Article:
Had I been paying more attention to the books I was reading, perhaps this period would not have been so surprising. The transition from the purgative way into the illuminative way is a difficult one, marked by aridity and darkness.1 The light goes away; everything becomes difficult. “It is disconcerting for [one] to see themselves fall so suddenly from the high state in which they had thought themselves to be. . . . Just when they are beginning to serve and love Him earnestly, He buries them in oblivion and abandons them to their own weakness!”2
A second conversion is necessary to move forward “because of the inordinate self-love that still remains in beginners after months and years of labor.”3 “Unless you turn and become like children, you will never enter the kingdom of heaven.”4 The principal defects of beginners remain: spiritual pride, spiritual sensuality, and spiritual sloth.5 In hindsight, all of these defects were clearly present in my spiritual life.
One writer describes a similar experience to what I had during this transition: “I did not like facing the truth: the self-centered young man who so recently believed he was about to scale the heights of Mount Carmel was in fact hardly in the foothills and would never make much headway on his ascent until he was relieved of all the baggage weighing him down.”6 True.
The difficulty is that we cannot get to the root of these problems by our own efforts.7 We must undergo a passive purification of the senses. This is also known as the “night of the senses.” St. Paul alludes to this in the letter to the Ephesians, when he says to “Put off your old nature which belongs to your former manner of life and is corrupt through deceitful lusts, and be renewed in the spirit of your minds, and put on the new nature, created after the likeness of God in true righteousness and holiness.”8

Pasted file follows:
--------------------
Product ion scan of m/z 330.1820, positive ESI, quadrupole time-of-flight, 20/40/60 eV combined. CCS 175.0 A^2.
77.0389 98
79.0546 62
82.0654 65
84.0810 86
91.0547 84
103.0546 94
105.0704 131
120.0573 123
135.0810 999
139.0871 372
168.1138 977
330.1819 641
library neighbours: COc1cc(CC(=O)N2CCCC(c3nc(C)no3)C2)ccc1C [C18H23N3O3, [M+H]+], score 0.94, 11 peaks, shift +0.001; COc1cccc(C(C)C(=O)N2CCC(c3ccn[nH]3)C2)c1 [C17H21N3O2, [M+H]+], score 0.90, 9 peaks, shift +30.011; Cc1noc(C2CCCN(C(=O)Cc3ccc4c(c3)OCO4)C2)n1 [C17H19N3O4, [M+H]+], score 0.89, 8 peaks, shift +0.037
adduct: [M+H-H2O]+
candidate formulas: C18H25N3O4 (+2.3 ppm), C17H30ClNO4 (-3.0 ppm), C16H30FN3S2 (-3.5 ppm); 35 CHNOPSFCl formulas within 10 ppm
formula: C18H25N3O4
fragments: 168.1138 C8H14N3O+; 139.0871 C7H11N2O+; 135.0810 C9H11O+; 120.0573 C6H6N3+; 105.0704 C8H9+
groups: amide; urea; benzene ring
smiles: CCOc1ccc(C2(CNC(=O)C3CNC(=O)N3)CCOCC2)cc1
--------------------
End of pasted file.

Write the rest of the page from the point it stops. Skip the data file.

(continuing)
The passive purification of the senses marks the entrance into the illuminative way.9 The passive purification “must be undergone on earth while meriting or in purgatory without meriting, in order to reach perfect purity of soul, without which one cannot enter heaven.”10 It is God who leads us “through fire and water and [allows us to] suffer other strenuous purgations in order to erase and destroy the impurities of self-love.”11 Surrender and acceptance of the will of God in all things is essential here.
Several signs mark the entrance into this phase.12 One experiences aridity in prayer and an inability to meditate and make reflections, but a keen desire for God remains. “The true purgative aridity is accompanied in general by a painful anxiety because the soul thinks that it is not serving God.”13 Nevertheless, a strong desire to serve God no matter the cost arises in us.14
This is the phase when many abandon prayer entirely.15 Weak souls, with little faith or generosity, filled with self-love, fall off into a lukewarm life.16 “The spiritual man who has reached this stage is like a man who in climbing a mountain comes to a difficult spot where, to make progress, he must have a keener desire for the goal to be attained.”17
This is the time to take courage and renew your efforts! Jesus told us to enter by the narrow gate.18 We must persevere faithfully in our prayers and good works.19 It is the time to “rise up from the sleep of negligence and to walk courageously in the way of God.”20